Nursing Education -

  1. I have been told that nursing for the future will be optimum education level - PhD. Is this necessary? Is this the direction of our furture as nurses?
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    About diana page

    Joined: Jan '02; Posts: 6
    Community Mental Health Nurse, forensic specialist


  3. by   boggle
    Hi Diana, Interesting comment! Where are you hearing this??

    I'm sure education is vital for nurses' survival, but don't believe all nurses will need a PHD. I DO feel that present A.D. nursing programs try to cram way too much in too short a time. Nursing has become so much more complex since the A.D. programs started 30++ years ago. Still, NLN defines (restricts?) the number of hours/credits in the acredited programs.

    (It sounds a lot like working on the floors: more to do with less time to do it!)

    Hate to suggest everyone needs a B.S.N. Just feel nursing students need more time/ more education to prepare for the real world. They have to hit the ground running.

    I can't imagine a PHD at the bedside day after day unless Heath Care changes enough so nurses have the time and support to really take care and teach patients and families.

    I do have hope (dreams?) that nurses who go on with their education will also be better prepared to advocate for nurses and patients.

    Thanks for the "food for thought" Diana!
  4. by   debbiet
    I think that the nursing RN level needs to be a BSN there is so much to learn that 4 years is minimum. But in this age of the shortage we still need the associate level. and then encourage the continuing for BSN.

  5. by   TooterIA
    I just started my RN program this semester and my instructors say that if and when this shortage passes, the education requirement will most likely go to BSN.
    As much as I want to be a nurse and a well educated one at that, around here (Iowa) if you have your BSN you are only flooded w/ paperwork and get maybe $1 more an hour. Is it really worth it? How many of you have BSN and how has it helped you?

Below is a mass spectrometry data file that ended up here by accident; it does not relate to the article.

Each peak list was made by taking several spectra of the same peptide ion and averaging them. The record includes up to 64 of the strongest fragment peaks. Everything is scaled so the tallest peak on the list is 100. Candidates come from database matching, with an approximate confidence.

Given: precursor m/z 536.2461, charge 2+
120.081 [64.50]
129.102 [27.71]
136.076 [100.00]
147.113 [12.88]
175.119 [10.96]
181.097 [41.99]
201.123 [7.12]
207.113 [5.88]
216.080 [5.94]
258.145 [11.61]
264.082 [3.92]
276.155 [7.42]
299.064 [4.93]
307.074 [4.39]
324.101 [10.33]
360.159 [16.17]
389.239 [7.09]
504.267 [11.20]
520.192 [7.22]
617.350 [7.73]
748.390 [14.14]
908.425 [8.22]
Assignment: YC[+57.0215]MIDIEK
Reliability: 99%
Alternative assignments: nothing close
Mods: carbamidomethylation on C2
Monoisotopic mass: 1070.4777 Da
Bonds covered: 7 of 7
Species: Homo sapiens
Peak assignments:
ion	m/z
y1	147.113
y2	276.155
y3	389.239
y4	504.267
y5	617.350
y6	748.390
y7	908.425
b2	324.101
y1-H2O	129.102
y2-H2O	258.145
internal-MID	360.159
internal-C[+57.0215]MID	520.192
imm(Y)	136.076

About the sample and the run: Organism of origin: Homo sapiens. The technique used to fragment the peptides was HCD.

6. by   nur20
    I have absolutely nothing against education and kudos to those that continue up that ladder, but isn't it amazing that with all those years of study we still have to answer to a doctor. Can we hang out a shingle ?????? Can we have our own practice????? A few dollars they can keep!!! Phd? (LOL)
  7. by   Q.
    I've heard that will be a shortage of nursing educators in the academia arena (Masters and above) and that more nurses with advanced degrees will be needed; for the same reasons that bedside nurses will be needed. Most of the instructors/profs are retiring and there are no replacements.

    A anticipate that academia will be a lucrative area of nursing to get into.
  8. by   pama
    The nursing shortage we are now experiencing is nothing like we have ever seen before. If we begin to require a PhD very few would go into nursing, thus we would create a greater shortage.

    ADN nursing is celebrating 50 years this May. This in my opinion is the best way to help with the shortage. In the four year programs as many as two years of the education is gen ed. Thus, students still only receive two years of nursing clinicals.

    Check out results of ADN programs over the last 50 years. You will find NCLEX-RN scores higher than graduates of BSN programs, ADN graduates staff hospitals and it is my belief ADN education will be around for another 50 years and beyond!